My second reason for writing this article is, the feeling like I am not accepted by my culture because I am disabled. which would explain why there is no representation of African Americans with disabilities in mainstream media or Hollywood, because we are not accepted in our own culture. This not me having a pity party for myself as some would think or me feeling sorry for myself. The above statement is based on my first-hand experience and not just my experience but the experiences of many African Americans with disabilities. When I make statements like that, I usually get “don’t lump us all in the same category” or my personal favorite “some may not understand disability,” it’s 2020 we all have resources available at our fingertips to educate ourselves about various disabilities, not understanding is no longer an excuse.

Latrea Wyche

IG: CoachLatrea

Facebook: Latrea Wyche

coachlatreawyche@gmail.com

Entertainment leaders release Covid-19 production guidelines

By Brian Lowry, CNN

Updated 1:20 PM ET, Tue June 2, 2020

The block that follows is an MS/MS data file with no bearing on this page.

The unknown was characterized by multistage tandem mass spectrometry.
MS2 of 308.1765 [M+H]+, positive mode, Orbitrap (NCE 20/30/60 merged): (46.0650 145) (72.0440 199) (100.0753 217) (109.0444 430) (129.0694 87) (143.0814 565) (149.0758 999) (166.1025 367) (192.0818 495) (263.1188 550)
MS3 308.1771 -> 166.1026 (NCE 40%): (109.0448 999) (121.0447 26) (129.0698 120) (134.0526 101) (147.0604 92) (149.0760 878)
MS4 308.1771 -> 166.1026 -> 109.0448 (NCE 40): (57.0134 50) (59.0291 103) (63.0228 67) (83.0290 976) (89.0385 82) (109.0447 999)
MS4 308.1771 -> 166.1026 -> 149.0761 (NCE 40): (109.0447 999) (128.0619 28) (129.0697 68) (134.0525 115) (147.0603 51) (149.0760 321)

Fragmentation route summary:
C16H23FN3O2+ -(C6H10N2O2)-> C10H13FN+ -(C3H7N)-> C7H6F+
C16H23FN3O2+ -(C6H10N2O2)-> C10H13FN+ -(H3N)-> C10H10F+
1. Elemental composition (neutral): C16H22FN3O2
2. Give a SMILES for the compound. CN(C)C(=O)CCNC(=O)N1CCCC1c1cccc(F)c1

(CNN)Hollywood is inching closer to getting back to work, with the entertainment industry’s guilds and unions signing off on a 22-page guideline document designed to establish safety protocols for producing movies and TV in the age of coronavirus.The agreement comes after a protracted period of negotiation among the various constituencies — including actors, directors and crews — and relies on extensive testing, temperature checks, cleaning measures and physical distancing when possible. The parties also acknowledge that revisions might be necessary going forward.Certain activities, such as writing and casting, are still encouraged to be conducted virtually whenever possible. At the same time, other parts of production — including live studio audiences — are being discouraged, with restrictions like social-distancing measures when used.Actors and other performers, the report notes, are “most vulnerable because they cannot wear PPE [personal protective equipment] when cameras are rolling, and frequently will not be able to engage in physical distancing.” That will require greater testing frequency for them and those with whom they are in close contact.Content by CNN UnderscoredRetailers are offering major sales in honor of healthcare workersIf you’re a medical professional or first responder, you can find savings on a variety of products that might make life a little easier right now.There are some activities, such as makeup and fight scenes, where stronger safeguards aren’t possible, the report acknowledges.